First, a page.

Wintertime can mean plenty of fun activities for pet parents and puppies (including the always popular activity of watching your dog discover snow for the first time), but it also means freezing nights, frosty mornings, and lots of cold weather, even for a cold nose and a big fluffy coat.
Contrary to popular belief, dogs cannot more easily withstand the cold just because they have fur coats, and even very thick-coated dogs like Samoyeds, Malamutes and and Norwegian Elkhounds are susceptible to frostbite and hypothermia.
On a very cold Minnesota day, one local man spotted a shivering dog left alone outside while on his way to the post office, and what he did for the poor dog will warm your heart.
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A woman had left her dog outside while she was in the post office, and on that day, it happened to be a frigid -20 degrees Farenheit outside. The man who spotted the dog kneeled down on the ground and wrapped his arms around the pooch, who was shaking violently, and held him to keep him warm until his owner returned.
The look on this poor pup’s face truly says it all. It is very dangerous to leave a dog alone in the cold, especially in below freezing weather.
This dog had someone to sit with him and help him keep warm, but not all dogs in this country are so lucky.
The Humane Society of America reports a marked increase in recent years in the number of dogs and cats left outside in the cold alone. Cold weather can be deadly for animals, and owners are at risk of facing criminal charges for not providing adequate food and shelter.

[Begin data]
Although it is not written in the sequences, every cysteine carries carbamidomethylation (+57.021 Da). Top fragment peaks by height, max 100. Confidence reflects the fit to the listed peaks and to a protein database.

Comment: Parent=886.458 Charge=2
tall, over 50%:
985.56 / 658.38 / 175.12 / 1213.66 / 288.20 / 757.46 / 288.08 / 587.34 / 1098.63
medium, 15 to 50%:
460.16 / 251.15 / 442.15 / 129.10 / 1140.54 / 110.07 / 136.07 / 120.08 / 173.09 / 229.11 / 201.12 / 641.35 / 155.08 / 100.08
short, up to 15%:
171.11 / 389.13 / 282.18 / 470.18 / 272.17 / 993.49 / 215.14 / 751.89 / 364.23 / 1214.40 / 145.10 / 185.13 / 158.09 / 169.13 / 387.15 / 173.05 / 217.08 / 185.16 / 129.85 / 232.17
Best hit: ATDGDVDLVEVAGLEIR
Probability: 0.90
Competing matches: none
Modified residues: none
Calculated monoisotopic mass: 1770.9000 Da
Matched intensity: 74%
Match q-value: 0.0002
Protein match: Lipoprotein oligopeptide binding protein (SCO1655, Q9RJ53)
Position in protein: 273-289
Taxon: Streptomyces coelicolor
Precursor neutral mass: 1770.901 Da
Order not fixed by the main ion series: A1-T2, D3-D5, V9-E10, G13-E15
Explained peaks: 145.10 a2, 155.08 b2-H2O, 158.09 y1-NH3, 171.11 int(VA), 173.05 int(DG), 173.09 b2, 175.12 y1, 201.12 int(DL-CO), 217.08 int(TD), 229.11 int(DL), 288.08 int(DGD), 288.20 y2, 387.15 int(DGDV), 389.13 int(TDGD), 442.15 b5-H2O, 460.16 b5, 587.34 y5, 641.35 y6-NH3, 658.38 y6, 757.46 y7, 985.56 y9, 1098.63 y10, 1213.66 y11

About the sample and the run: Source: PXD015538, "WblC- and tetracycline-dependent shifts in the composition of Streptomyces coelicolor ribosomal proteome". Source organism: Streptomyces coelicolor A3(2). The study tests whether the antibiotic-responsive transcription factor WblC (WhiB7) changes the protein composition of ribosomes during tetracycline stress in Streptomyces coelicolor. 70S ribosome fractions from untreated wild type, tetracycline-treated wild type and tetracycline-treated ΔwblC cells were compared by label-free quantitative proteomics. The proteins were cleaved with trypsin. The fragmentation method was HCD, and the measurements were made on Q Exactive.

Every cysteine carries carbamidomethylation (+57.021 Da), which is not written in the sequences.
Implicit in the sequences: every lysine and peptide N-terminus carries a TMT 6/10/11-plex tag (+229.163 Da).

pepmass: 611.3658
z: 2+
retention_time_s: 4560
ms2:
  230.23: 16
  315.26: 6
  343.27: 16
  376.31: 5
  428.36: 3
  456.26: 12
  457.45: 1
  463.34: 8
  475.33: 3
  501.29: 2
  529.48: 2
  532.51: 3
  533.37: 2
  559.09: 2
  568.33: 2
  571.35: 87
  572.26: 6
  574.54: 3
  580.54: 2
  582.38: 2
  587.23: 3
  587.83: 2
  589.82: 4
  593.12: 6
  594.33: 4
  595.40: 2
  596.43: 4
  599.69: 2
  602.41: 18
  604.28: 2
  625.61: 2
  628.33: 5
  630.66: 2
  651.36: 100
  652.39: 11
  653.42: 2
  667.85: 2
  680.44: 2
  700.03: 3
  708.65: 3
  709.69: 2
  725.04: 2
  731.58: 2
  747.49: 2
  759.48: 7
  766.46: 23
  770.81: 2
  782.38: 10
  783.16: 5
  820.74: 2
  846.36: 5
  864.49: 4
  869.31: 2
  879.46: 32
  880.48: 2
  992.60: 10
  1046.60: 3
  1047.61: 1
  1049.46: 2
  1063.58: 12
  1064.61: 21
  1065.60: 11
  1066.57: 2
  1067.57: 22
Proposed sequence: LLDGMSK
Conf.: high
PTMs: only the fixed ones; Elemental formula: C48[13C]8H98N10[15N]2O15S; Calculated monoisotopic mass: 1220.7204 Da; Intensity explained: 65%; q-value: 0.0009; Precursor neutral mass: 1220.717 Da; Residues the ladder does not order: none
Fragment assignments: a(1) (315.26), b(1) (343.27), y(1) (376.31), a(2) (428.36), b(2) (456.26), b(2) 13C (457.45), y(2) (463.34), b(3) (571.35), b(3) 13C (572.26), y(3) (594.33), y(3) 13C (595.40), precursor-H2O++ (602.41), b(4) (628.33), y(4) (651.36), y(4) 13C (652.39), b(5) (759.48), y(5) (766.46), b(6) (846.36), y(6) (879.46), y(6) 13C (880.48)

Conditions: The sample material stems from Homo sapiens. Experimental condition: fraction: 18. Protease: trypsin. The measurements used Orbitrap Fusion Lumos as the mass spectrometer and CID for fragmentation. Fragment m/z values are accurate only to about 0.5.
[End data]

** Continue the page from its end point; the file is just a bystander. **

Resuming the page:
It is very important to say something if you see an animal stranded in the cold. Take note of the exact location, time, date, and position you have found them in, and if possible, take photos that you can share with local authorities.
Signs of hypothermia and frostbite include:
- Weak pulse
- Barking and crying to come inside
- Ears and feet that are cold to the touch
- Low body temperature (below 95 degrees)
Hypothermia occurs when an animal is unable to keep its body temperature from falling below normal, while frostbite happens when an animal becomes so cold that it pulls all of the blood from its extremities to keep warm. Tissue damage may not be obvious or apparent for several days, so if you suspect that your dog may have frostbite, take them to the vet ASAP.
Freezing dogs may also look for places to burrow to get warm. In extreme cases, animals can go into a coma or even die from extended exposure to the cold.
To revive a freezing dog, get them inside immediately and slowly warm them up by wrapping them in blankets. Doing so too quickly may cause their body to go into shock. Bring them to a vet who can assess their health, monitor their pulse and heart rate, and administer warm fluids through an IV.
Remember: if it is too cold for you to be outside, then it is too cold for a dog or cat. Minimize the amount of time they spend outside, and make sure to be with them at all times.
If you see a dog you suspect has frostbite or hypothermia and are unsure of what to do, call the Humane Society of the United States at 202-452-1100 or 866-720-2676 Monday through Friday 8 a.m. to 11 p.m., or Saturday and Sunday 9 a.m. to 6 p.m. Eastern time.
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